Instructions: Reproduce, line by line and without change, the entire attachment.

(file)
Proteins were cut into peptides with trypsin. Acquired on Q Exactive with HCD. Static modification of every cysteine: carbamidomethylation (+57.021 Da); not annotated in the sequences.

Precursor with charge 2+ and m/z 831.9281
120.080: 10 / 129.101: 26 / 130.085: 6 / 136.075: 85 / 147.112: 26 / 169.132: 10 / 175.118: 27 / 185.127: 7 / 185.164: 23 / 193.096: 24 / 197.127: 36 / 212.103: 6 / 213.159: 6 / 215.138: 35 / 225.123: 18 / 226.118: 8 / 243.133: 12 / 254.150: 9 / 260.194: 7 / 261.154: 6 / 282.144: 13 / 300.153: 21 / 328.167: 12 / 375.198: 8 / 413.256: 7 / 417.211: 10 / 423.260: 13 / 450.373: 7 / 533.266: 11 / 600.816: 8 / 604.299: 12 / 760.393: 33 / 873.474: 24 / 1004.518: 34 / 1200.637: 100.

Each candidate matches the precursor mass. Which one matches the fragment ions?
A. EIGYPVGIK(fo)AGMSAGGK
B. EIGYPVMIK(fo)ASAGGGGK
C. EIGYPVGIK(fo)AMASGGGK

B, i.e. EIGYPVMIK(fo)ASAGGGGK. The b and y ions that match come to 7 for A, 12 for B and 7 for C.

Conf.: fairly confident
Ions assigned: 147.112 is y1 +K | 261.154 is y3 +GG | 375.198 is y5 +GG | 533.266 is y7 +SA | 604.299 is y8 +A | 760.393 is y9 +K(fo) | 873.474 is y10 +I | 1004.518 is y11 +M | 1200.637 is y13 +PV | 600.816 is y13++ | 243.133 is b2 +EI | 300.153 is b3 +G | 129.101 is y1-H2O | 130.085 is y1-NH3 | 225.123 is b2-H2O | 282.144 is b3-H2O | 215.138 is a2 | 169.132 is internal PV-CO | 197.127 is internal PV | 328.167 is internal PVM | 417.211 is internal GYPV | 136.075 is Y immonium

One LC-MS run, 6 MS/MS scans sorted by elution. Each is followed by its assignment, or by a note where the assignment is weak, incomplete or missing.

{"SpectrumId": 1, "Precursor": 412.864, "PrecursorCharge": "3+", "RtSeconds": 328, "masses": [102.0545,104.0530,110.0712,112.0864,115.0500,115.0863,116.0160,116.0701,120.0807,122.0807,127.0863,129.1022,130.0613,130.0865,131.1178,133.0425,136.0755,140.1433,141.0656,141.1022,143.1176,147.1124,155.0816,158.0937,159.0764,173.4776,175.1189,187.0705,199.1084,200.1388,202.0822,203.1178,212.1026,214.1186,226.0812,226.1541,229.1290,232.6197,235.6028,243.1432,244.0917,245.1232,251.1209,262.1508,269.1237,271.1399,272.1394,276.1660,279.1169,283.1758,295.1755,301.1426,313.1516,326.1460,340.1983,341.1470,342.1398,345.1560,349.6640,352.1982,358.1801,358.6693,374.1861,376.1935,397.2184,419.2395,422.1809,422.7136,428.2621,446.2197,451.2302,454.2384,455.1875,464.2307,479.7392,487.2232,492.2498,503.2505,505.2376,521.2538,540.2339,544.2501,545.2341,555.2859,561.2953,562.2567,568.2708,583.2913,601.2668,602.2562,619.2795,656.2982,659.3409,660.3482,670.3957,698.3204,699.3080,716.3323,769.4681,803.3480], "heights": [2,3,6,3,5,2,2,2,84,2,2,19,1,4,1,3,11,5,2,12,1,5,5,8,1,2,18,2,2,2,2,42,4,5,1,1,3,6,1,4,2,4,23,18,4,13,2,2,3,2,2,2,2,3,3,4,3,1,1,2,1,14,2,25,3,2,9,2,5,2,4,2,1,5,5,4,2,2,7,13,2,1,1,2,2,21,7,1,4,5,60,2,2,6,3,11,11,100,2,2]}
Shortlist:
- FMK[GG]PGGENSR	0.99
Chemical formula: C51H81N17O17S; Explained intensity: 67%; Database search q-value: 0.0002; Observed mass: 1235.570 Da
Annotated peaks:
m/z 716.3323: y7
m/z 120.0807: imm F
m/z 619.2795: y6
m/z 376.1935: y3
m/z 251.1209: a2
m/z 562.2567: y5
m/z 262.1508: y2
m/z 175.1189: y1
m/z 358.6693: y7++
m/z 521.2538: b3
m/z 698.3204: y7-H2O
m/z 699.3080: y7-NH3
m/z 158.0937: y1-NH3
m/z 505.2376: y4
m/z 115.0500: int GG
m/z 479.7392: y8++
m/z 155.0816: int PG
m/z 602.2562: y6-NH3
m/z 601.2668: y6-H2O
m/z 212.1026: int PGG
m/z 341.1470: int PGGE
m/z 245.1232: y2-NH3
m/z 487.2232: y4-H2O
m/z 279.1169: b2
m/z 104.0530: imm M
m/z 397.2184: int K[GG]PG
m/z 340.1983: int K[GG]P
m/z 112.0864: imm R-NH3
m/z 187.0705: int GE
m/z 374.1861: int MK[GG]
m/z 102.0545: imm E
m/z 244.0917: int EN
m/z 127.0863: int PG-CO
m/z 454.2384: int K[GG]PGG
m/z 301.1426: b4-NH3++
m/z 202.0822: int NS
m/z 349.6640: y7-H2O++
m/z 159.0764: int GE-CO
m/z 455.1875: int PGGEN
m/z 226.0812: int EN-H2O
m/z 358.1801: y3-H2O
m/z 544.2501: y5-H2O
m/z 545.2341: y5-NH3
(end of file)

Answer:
Proteins were cut into peptides with trypsin. Acquired on Q Exactive with HCD. Static modification of every cysteine: carbamidomethylation (+57.021 Da); not annotated in the sequences.

Precursor with charge 2+ and m/z 831.9281
120.080: 10 / 129.101: 26 / 130.085: 6 / 136.075: 85 / 147.112: 26 / 169.132: 10 / 175.118: 27 / 185.127: 7 / 185.164: 23 / 193.096: 24 / 197.127: 36 / 212.103: 6 / 213.159: 6 / 215.138: 35 / 225.123: 18 / 226.118: 8 / 243.133: 12 / 254.150: 9 / 260.194: 7 / 261.154: 6 / 282.144: 13 / 300.153: 21 / 328.167: 12 / 375.198: 8 / 413.256: 7 / 417.211: 10 / 423.260: 13 / 450.373: 7 / 533.266: 11 / 600.816: 8 / 604.299: 12 / 760.393: 33 / 873.474: 24 / 1004.518: 34 / 1200.637: 100.

Each candidate matches the precursor mass. Which one matches the fragment ions?
A. EIGYPVGIK(fo)AGMSAGGK
B. EIGYPVMIK(fo)ASAGGGGK
C. EIGYPVGIK(fo)AMASGGGK

B, i.e. EIGYPVMIK(fo)ASAGGGGK. The b and y ions that match come to 7 for A, 12 for B and 7 for C.

Conf.: fairly confident
Ions assigned: 147.112 is y1 +K | 261.154 is y3 +GG | 375.198 is y5 +GG | 533.266 is y7 +SA | 604.299 is y8 +A | 760.393 is y9 +K(fo) | 873.474 is y10 +I | 1004.518 is y11 +M | 1200.637 is y13 +PV | 600.816 is y13++ | 243.133 is b2 +EI | 300.153 is b3 +G | 129.101 is y1-H2O | 130.085 is y1-NH3 | 225.123 is b2-H2O | 282.144 is b3-H2O | 215.138 is a2 | 169.132 is internal PV-CO | 197.127 is internal PV | 328.167 is internal PVM | 417.211 is internal GYPV | 136.075 is Y immonium

One LC-MS run, 6 MS/MS scans sorted by elution. Each is followed by its assignment, or by a note where the assignment is weak, incomplete or missing.

{"SpectrumId": 1, "Precursor": 412.864, "PrecursorCharge": "3+", "RtSeconds": 328, "masses": [102.0545,104.0530,110.0712,112.0864,115.0500,115.0863,116.0160,116.0701,120.0807,122.0807,127.0863,129.1022,130.0613,130.0865,131.1178,133.0425,136.0755,140.1433,141.0656,141.1022,143.1176,147.1124,155.0816,158.0937,159.0764,173.4776,175.1189,187.0705,199.1084,200.1388,202.0822,203.1178,212.1026,214.1186,226.0812,226.1541,229.1290,232.6197,235.6028,243.1432,244.0917,245.1232,251.1209,262.1508,269.1237,271.1399,272.1394,276.1660,279.1169,283.1758,295.1755,301.1426,313.1516,326.1460,340.1983,341.1470,342.1398,345.1560,349.6640,352.1982,358.1801,358.6693,374.1861,376.1935,397.2184,419.2395,422.1809,422.7136,428.2621,446.2197,451.2302,454.2384,455.1875,464.2307,479.7392,487.2232,492.2498,503.2505,505.2376,521.2538,540.2339,544.2501,545.2341,555.2859,561.2953,562.2567,568.2708,583.2913,601.2668,602.2562,619.2795,656.2982,659.3409,660.3482,670.3957,698.3204,699.3080,716.3323,769.4681,803.3480], "heights": [2,3,6,3,5,2,2,2,84,2,2,19,1,4,1,3,11,5,2,12,1,5,5,8,1,2,18,2,2,2,2,42,4,5,1,1,3,6,1,4,2,4,23,18,4,13,2,2,3,2,2,2,2,3,3,4,3,1,1,2,1,14,2,25,3,2,9,2,5,2,4,2,1,5,5,4,2,2,7,13,2,1,1,2,2,21,7,1,4,5,60,2,2,6,3,11,11,100,2,2]}
Shortlist:
- FMK[GG]PGGENSR	0.99
Chemical formula: C51H81N17O17S; Explained intensity: 67%; Database search q-value: 0.0002; Observed mass: 1235.570 Da
Annotated peaks:
m/z 716.3323: y7
m/z 120.0807: imm F
m/z 619.2795: y6
m/z 376.1935: y3
m/z 251.1209: a2
m/z 562.2567: y5
m/z 262.1508: y2
m/z 175.1189: y1
m/z 358.6693: y7++
m/z 521.2538: b3
m/z 698.3204: y7-H2O
m/z 699.3080: y7-NH3
m/z 158.0937: y1-NH3
m/z 505.2376: y4
m/z 115.0500: int GG
m/z 479.7392: y8++
m/z 155.0816: int PG
m/z 602.2562: y6-NH3
m/z 601.2668: y6-H2O
m/z 212.1026: int PGG
m/z 341.1470: int PGGE
m/z 245.1232: y2-NH3
m/z 487.2232: y4-H2O
m/z 279.1169: b2
m/z 104.0530: imm M
m/z 397.2184: int K[GG]PG
m/z 340.1983: int K[GG]P
m/z 112.0864: imm R-NH3
m/z 187.0705: int GE
m/z 374.1861: int MK[GG]
m/z 102.0545: imm E
m/z 244.0917: int EN
m/z 127.0863: int PG-CO
m/z 454.2384: int K[GG]PGG
m/z 301.1426: b4-NH3++
m/z 202.0822: int NS
m/z 349.6640: y7-H2O++
m/z 159.0764: int GE-CO
m/z 455.1875: int PGGEN
m/z 226.0812: int EN-H2O
m/z 358.1801: y3-H2O
m/z 544.2501: y5-H2O
m/z 545.2341: y5-NH3